2 10
3 18
4 36
5 54
6 86
7 118

The noble gases are the chemical elements in group 18 (formerly group VIII) of the periodic table. They are helium, neon, argon, krypton, xenon, and radon. They are sometimes called inert gases or rare gases. The name 'noble gases' is an allusion to the similarly unreactive Noble metals, so called due to their preciousness, resistance to corrosion and long association with the aristocracy.


The noble gasses are all non-metals and are characterized by having completely filled shells of electrons. In general this makes them very unreactive chemically since it is difficult to add or remove electrons. Physically they exist as monatomic gases at room temperature, even those with larger atomic masses (see table of physical properties below). This is because they have very weak inter-atomic forces of attraction, and consequently very low melting points and boiling points. Krypton and Xenon are the only noble gasses that form any compounds at all. These elements can do this because they have the potential to form an expanded octet by accepting electrons in an empty d subshell.

Because of their unreactivity, the noble gases were not discovered until 1868, when helium was detected spectrographically in the Sun. The isolation of helium on Earth had to wait until 1895. The noble gasses are commonly encountered in helium balloons (safer than flammable hydrogen) and lighting. Some of the noble gases glow distinctive colors when used inside discharge tubes (neon lights), and Argon is often used inside filament light bulbs.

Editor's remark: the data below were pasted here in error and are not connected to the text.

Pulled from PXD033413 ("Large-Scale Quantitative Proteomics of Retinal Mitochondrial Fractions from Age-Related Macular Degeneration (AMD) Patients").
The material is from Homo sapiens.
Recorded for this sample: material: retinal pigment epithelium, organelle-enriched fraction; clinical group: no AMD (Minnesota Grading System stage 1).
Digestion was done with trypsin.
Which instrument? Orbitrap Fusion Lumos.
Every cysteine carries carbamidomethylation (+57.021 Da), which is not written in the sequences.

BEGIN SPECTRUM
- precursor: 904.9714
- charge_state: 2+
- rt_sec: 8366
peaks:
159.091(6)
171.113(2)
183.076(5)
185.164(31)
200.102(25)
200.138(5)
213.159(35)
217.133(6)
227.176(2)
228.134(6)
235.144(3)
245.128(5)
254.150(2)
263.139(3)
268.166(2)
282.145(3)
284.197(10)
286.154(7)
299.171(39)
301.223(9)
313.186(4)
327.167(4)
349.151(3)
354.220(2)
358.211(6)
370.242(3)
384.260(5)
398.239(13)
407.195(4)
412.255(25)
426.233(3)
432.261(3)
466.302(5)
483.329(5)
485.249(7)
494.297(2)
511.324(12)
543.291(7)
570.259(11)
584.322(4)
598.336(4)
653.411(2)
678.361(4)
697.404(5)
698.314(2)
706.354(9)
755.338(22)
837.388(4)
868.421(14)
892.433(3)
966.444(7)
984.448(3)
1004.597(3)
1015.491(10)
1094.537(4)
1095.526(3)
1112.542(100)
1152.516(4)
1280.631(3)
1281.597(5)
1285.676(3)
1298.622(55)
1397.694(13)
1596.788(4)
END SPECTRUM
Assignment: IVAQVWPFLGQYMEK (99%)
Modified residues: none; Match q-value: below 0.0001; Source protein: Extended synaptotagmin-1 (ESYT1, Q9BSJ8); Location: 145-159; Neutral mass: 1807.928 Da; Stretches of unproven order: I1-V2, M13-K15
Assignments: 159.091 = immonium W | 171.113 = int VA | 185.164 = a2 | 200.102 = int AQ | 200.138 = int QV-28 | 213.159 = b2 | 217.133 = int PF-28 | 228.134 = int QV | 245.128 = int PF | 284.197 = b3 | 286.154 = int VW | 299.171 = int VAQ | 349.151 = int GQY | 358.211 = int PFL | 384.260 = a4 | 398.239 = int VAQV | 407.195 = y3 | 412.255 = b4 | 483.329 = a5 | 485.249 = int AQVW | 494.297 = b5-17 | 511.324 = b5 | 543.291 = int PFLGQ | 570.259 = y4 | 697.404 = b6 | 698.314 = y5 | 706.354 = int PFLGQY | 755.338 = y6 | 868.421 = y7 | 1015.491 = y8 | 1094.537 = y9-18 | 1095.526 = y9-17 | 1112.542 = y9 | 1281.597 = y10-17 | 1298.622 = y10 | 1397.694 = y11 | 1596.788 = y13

Table of trends in melting point, boiling point, and density.

Noble Gas Atomic Mass (u) Melting Point (º C) Boiling Point (º C) Density (g/L)
Helium 4.003 −272 −268.83 0.1786
Neon 20.18 −248.52 −245.92 0.9002
Argon 39.95 −189.6 −185.81 1.7818
Krypton 83.80 −157 −151.7 3.708
Xenon 131.3 −111.5 −106.6 5.851
Radon (222) −71 −62 9.97
Ununoctium (293)* * * *

* Ununoctium has not yet been discovered; values are either unknown if no value appears, or are estimates based on other similar elements.

External links

All links retrieved August 20, 2013.

Periodic tables

Standard table | Vertical table | Table with names | Names and atomic masses (large) | Names and atomic masses (small) | Names and atomic masses (text only) | Inline F-block | Elements to 218 | Electron configurations | Metals and non metals | Table by blocks | List of elements by name
Groups:   1 -  2 -  3 -  4 -  5 -  6 -  7 -  8 -  9 - 10 - 11 - 12 - 13 - 14 - 15 - 16 - 17 - 18
Periods:  1  -  2  -  3  -  4  -  5  -  6  -  7  -  8
Series:   Alkalis  -  Alkaline earths  -  Lanthanides  -  Actinides  -  Transition metals  -  Poor metals  -  Metalloids  -  Nonmetals  -  Halogens  -  Noble gases
Blocks:  s-block  -  p-block  -  d-block  -  f-block  -  g-block
General subfields within the Natural sciences
Astronomy | Biology | Chemistry | Earth science | Ecology | Physics